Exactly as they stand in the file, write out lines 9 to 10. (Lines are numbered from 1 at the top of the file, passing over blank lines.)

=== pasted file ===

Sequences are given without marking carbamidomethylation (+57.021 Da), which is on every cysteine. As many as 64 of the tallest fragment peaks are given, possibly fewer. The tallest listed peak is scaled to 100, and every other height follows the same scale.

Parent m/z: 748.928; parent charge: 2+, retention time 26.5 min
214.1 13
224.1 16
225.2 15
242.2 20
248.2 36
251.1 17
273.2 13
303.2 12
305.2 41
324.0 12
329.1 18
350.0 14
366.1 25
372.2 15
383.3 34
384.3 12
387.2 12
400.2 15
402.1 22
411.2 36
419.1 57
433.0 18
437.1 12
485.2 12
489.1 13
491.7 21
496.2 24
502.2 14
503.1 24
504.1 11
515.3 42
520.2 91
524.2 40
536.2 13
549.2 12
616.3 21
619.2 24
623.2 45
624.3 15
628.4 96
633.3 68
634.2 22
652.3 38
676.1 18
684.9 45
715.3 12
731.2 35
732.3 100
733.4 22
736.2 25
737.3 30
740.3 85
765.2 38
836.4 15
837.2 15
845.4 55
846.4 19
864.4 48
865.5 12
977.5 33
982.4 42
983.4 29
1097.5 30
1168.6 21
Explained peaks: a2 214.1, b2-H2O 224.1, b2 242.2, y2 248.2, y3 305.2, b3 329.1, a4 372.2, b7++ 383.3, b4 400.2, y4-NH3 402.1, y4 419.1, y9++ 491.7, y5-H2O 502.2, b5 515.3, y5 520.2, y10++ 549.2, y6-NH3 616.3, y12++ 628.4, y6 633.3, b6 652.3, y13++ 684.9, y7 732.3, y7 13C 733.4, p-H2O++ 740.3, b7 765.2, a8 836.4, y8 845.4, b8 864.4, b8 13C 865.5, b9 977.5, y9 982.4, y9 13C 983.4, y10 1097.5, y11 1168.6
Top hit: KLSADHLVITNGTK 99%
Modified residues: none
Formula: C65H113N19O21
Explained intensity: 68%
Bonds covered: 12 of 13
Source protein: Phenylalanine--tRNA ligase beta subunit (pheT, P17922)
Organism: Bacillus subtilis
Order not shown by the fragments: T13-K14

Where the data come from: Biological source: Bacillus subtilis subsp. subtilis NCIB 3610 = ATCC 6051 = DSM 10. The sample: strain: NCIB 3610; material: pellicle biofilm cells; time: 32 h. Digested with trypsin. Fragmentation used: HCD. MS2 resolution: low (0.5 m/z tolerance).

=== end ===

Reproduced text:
273.2 13
303.2 12